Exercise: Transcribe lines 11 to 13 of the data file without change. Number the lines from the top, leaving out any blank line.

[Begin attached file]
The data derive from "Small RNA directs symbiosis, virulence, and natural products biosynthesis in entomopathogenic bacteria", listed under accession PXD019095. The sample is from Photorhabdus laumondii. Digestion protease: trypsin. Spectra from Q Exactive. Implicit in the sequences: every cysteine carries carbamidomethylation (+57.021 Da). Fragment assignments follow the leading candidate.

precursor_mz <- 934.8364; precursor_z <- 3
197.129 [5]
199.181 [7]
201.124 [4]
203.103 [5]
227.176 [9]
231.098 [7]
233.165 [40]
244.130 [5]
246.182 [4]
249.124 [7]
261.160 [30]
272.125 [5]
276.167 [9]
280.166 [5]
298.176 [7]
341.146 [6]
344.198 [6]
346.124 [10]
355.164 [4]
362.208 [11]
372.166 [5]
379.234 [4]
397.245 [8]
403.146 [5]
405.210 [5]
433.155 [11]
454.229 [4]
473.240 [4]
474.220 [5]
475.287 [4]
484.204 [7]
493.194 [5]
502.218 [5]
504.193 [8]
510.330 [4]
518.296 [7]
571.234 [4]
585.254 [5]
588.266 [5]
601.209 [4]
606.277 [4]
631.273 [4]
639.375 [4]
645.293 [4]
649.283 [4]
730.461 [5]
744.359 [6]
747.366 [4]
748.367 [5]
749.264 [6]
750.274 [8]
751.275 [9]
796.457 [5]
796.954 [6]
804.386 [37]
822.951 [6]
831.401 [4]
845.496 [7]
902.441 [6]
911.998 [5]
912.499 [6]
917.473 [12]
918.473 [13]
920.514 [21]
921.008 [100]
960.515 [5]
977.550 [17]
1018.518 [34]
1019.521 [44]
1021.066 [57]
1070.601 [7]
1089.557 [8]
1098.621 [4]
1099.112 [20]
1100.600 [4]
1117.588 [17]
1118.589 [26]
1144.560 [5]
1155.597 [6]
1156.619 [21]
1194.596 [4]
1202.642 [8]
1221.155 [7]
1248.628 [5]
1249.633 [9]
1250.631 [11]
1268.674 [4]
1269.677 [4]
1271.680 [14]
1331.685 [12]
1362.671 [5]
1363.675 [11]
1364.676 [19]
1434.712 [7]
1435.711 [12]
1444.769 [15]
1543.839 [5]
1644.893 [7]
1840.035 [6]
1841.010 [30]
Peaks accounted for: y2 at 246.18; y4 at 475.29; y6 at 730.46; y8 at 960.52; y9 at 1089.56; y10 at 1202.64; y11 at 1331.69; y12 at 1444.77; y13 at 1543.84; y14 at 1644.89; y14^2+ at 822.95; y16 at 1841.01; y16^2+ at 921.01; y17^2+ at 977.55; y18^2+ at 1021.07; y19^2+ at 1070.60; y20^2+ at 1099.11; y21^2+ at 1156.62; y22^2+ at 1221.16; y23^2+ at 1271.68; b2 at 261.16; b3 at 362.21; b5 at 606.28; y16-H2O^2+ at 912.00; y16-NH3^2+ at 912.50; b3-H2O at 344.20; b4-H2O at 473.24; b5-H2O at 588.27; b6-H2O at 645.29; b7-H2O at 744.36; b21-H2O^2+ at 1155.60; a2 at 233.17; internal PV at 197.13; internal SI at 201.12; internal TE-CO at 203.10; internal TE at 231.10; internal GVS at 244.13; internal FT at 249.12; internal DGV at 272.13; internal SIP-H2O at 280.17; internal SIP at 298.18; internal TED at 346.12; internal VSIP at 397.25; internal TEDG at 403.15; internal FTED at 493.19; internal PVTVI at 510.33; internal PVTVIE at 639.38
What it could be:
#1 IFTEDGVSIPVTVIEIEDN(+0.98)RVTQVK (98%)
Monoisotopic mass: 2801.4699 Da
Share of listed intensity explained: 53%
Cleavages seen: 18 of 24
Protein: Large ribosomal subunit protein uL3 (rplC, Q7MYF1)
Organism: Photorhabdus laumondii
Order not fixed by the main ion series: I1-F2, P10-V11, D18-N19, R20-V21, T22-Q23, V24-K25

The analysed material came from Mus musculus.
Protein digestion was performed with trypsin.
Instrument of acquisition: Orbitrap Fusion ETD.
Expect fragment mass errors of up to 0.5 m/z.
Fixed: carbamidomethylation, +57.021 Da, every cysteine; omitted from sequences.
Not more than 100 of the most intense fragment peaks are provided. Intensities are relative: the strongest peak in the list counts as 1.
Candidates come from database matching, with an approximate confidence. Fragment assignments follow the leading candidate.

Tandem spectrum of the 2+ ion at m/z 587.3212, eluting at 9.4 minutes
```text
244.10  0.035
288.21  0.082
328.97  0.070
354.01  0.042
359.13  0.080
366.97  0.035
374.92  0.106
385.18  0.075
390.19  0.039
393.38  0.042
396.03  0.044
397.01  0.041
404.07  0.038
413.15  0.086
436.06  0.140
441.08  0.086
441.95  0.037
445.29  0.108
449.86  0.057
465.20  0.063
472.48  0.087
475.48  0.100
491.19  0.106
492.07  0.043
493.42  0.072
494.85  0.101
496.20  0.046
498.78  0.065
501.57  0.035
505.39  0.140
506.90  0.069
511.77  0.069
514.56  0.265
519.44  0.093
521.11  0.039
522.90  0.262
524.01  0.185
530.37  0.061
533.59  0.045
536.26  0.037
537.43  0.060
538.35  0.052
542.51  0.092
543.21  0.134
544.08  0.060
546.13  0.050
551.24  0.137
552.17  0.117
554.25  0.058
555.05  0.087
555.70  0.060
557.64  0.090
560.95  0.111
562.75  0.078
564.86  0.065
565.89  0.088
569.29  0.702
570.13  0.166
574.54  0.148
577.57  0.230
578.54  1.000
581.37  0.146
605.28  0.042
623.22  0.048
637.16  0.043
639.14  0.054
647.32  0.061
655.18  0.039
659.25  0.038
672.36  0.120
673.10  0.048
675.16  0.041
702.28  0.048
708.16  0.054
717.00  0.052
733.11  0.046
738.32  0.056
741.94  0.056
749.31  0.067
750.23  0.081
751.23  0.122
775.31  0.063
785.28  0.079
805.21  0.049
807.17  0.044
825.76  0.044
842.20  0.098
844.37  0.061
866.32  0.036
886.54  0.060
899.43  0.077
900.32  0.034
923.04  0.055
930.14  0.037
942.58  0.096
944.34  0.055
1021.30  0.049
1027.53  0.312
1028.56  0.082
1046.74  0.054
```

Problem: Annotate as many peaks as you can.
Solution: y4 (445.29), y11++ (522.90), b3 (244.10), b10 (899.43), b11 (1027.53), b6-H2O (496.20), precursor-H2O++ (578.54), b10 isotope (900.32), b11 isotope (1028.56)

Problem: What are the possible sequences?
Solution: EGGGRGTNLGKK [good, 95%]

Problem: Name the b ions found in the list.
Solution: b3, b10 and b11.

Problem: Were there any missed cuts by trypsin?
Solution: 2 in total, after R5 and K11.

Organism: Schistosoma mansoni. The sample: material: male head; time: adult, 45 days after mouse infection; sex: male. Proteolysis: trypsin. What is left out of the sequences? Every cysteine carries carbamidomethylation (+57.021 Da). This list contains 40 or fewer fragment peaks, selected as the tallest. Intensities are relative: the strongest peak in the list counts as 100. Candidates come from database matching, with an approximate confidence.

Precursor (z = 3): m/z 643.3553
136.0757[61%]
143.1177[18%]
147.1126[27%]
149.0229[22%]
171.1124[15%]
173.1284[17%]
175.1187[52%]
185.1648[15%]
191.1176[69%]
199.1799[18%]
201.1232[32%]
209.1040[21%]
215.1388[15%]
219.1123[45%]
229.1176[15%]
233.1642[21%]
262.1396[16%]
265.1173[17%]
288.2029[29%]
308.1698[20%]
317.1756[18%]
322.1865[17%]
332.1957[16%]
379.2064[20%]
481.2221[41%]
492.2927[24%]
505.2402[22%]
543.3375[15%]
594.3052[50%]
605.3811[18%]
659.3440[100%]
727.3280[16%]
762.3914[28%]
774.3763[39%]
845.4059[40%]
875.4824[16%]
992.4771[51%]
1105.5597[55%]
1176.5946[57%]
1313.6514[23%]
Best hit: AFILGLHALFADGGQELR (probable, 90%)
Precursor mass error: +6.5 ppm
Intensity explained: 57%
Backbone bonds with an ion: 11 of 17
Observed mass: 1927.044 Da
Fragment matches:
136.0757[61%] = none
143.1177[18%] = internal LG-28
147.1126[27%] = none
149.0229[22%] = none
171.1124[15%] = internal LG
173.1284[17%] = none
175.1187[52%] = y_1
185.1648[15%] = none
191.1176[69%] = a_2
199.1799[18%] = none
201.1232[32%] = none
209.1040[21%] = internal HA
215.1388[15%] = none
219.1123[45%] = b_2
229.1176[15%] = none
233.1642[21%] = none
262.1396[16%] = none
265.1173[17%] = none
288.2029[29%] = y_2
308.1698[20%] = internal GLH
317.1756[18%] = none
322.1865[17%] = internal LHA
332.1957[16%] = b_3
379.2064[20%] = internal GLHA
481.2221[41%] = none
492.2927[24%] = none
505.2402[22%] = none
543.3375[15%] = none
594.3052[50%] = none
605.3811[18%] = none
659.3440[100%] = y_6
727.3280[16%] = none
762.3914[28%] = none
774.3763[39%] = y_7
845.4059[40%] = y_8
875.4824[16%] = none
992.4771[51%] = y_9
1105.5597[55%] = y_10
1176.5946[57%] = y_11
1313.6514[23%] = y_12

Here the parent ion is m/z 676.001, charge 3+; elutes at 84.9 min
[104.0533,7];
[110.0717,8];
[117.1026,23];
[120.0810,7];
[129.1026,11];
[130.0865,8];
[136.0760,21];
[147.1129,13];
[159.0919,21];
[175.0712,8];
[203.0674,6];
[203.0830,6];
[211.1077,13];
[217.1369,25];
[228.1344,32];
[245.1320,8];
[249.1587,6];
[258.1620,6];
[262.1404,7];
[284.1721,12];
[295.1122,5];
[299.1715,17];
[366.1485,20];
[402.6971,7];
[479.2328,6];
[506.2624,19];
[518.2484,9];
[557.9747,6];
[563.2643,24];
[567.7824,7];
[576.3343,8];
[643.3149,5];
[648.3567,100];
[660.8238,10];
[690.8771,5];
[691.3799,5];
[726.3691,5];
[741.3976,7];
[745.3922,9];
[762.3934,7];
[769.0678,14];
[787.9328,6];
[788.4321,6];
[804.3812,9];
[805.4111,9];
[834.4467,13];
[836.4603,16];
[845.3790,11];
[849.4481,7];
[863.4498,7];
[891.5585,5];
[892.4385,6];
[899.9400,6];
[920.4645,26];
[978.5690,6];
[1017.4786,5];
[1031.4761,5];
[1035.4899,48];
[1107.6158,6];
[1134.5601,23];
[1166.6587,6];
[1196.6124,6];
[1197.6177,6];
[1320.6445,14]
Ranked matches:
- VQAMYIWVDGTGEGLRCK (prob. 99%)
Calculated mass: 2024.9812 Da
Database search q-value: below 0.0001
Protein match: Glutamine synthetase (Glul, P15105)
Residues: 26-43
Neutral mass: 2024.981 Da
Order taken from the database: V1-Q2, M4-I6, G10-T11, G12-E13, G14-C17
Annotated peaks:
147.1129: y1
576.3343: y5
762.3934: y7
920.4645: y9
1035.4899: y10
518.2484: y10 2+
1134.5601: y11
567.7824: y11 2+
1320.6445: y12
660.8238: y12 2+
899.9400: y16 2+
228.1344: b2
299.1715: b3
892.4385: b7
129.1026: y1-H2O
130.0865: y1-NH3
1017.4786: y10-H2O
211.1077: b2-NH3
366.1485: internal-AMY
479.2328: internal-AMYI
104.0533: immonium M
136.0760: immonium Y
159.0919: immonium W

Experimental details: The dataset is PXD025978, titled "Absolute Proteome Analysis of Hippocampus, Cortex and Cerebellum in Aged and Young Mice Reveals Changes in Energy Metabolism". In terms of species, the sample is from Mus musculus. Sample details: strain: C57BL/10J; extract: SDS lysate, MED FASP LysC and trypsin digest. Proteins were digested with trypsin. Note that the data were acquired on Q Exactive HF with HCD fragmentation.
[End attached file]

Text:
246.182 [4]
249.124 [7]
261.160 [30]